A step-ladder, or pair of steps, as it is otherwise called, is an important item of the household equipment which any amateur joiner of fair skill can easily put together.

For the sides are wanted two 4-foot 3-inch lengths of wood measuring 4 inches by $ inch after planing. The top, A, is 18 inches by oi inches by – inch. The treads or steps are of 4-inch by -inch board.

The carpenters bevel is rsed to draw lines near the ends of a side at an angle of 65° to what will be the front edge. The lines are 4 feet apart. Cut off top and bottom, and work oil the second side from that cut first. The two sides are now clamped together and a line is squared across their front edges 6i inches from the top; and below this four other lines, 8k inches apart. Below each of these five fines rule a second, inch away from it. The boards are then separated, and the ten marks used to rule lines across what are to be their inside faces, at an angle of 65° to the front edge, and therefore parallel to the top and bottom lines.

Cuts are sunk just inside the lines to a depth of ½ inch with a tenon saw blinded by strips overlapping its ends and screwed together, so that it cannot enter more deeply. The waste between the pairs of cuts is chiselled out, or removed with a router, and the grooves to take the ends of the five treads have been formed.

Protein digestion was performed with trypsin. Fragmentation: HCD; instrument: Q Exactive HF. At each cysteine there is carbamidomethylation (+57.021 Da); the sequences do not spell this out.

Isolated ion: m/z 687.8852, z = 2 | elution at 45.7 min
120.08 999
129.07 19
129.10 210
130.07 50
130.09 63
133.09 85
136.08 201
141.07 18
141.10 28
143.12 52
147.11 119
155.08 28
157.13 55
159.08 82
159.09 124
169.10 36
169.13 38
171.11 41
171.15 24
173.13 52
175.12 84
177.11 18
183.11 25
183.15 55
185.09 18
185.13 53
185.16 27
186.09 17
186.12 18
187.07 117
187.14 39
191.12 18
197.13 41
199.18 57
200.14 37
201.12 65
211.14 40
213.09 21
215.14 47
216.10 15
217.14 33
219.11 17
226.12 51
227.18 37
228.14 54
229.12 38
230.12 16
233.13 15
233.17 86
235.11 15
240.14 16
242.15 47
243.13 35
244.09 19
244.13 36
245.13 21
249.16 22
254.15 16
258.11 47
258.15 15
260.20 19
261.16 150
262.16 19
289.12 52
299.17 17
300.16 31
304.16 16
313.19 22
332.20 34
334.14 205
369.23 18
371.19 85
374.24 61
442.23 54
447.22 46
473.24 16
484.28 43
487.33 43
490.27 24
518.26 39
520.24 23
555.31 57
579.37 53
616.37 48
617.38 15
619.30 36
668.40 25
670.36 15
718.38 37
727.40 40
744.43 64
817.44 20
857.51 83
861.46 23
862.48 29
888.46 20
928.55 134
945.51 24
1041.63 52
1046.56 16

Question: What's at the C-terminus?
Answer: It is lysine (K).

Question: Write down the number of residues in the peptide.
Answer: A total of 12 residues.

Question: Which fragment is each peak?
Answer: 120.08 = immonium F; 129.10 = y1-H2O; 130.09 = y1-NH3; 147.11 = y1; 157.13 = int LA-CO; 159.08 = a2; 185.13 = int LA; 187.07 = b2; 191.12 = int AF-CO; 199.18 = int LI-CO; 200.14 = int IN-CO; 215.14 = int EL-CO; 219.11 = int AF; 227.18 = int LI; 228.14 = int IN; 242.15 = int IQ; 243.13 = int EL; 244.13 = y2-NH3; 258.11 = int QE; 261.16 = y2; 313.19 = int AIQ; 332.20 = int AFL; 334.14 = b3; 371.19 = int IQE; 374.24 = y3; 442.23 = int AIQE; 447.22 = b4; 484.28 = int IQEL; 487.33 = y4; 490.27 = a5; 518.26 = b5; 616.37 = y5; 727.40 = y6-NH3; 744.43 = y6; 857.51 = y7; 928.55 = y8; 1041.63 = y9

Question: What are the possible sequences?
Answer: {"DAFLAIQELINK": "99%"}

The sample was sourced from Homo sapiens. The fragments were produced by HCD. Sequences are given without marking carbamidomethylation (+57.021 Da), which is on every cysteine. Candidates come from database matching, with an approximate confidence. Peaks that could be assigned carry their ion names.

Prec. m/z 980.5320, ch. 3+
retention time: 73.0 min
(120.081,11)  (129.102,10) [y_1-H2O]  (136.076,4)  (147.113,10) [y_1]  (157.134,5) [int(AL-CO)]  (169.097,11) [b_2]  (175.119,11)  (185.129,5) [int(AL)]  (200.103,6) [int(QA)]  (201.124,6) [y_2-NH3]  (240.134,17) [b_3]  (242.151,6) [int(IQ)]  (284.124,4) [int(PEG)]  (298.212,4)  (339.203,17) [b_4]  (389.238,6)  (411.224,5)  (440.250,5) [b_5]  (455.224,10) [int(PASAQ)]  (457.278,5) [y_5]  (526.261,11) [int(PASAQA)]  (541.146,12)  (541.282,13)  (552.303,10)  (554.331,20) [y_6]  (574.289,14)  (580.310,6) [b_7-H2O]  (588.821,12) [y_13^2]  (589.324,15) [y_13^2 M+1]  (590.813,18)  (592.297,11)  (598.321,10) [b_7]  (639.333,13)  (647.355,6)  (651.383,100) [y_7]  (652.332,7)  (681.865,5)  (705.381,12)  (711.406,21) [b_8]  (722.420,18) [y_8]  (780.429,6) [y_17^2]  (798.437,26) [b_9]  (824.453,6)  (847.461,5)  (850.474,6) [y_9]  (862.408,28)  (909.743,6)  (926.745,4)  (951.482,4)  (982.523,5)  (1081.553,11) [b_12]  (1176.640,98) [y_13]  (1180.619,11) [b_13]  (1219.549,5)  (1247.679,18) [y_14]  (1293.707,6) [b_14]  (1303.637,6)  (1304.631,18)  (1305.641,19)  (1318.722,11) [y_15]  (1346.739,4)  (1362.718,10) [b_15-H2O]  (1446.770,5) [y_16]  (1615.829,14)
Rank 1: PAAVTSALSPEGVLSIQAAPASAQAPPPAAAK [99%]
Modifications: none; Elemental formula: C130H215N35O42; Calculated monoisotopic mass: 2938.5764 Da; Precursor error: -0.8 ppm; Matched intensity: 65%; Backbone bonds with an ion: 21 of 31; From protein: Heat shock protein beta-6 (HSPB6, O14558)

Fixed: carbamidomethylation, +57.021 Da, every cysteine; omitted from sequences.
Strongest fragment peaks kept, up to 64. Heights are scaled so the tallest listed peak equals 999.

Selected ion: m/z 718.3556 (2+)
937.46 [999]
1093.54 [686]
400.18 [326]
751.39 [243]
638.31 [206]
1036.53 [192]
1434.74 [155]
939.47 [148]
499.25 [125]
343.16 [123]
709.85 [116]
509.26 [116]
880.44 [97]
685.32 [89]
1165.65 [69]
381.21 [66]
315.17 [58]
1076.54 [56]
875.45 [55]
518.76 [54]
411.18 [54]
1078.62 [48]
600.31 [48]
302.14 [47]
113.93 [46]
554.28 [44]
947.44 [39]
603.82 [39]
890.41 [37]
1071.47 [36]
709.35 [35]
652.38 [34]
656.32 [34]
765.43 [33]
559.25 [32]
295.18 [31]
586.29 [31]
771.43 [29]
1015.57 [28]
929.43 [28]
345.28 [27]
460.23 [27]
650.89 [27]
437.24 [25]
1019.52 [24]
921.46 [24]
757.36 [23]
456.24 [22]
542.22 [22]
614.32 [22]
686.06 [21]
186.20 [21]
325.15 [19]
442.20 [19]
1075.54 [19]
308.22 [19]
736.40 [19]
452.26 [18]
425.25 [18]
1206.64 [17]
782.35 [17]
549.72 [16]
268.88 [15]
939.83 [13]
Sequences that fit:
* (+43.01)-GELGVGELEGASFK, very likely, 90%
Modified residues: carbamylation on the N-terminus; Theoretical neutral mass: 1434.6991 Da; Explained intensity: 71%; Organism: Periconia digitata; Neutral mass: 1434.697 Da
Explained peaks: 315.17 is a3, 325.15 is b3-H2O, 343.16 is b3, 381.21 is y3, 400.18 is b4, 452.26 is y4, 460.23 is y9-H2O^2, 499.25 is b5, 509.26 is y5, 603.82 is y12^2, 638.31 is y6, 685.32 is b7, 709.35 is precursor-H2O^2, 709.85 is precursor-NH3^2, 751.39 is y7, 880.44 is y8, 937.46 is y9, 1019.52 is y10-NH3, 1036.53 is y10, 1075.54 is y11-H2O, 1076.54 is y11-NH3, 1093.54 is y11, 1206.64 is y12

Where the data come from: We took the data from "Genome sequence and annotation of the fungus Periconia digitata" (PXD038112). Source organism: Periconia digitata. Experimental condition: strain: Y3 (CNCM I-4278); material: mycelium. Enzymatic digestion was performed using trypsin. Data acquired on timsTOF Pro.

After rounding off their corners, so as not to hurt the board, lay the sides on edge on the floor, on either side of a centre line, from which their top ends should be 8 inches (measuring to the outside) and their bottom ends 9 inches. Having got the position correct, and the tops in a lino square with the centre line, tack pieces across the ends, and blocks to the floor to prevent spreading. Then cut the pieces for the top and bottom treads, as measured from the bottom of the grooves. The back of each tread is bevelled to an angle of 65°; and the front edge is rounded off and sloped a little at each end to meet the sides, beyond which it projects a little. Slide the treads into place (they should be a tight fit) and secure them to the sides with two long screws at each end. The middle tread is then fitted; and finally the remaining two.

The ladder is then turned over for the hinge-piece B to be screwed on. The top, A, can then be attached. This is rounded in front and at the ends.

The back frame, F, is composed of two side-pieces, -lOi inches by 2 inches by inch, connected at the top by a piece 3 ½ inches wide, and 4 inches from the bottom by a bar 2 inches wide. The bars are tenoned to fit mortises in the sides. The exact positions of the tenon shoulders, and their correct angles can best be got by tacking the sides to the back of the ladder, and then marking off. The tenons are held by wedges driven into them.

The butt hinges holding the back to B are arranged to have one bottom screw in a side and the other in the top bar, and so hold the parts together. Holes are bored in front and back for the cords which limit spreading to 36 inches at the the inner edge as the bottom of the step bottom, measuring from outside to outside. Grooves.

When open it is 2 feet high, cut, a beading is formed on the front of There are three treads on each side, the each side, with its groove as far in from top ones together forming a tread of double width when the steps are opened. The materials are ½ inch thick; the sides 3 inches wide; and the treads 3½ inches wide. At the bottom the steps have a 22-inch spread overall.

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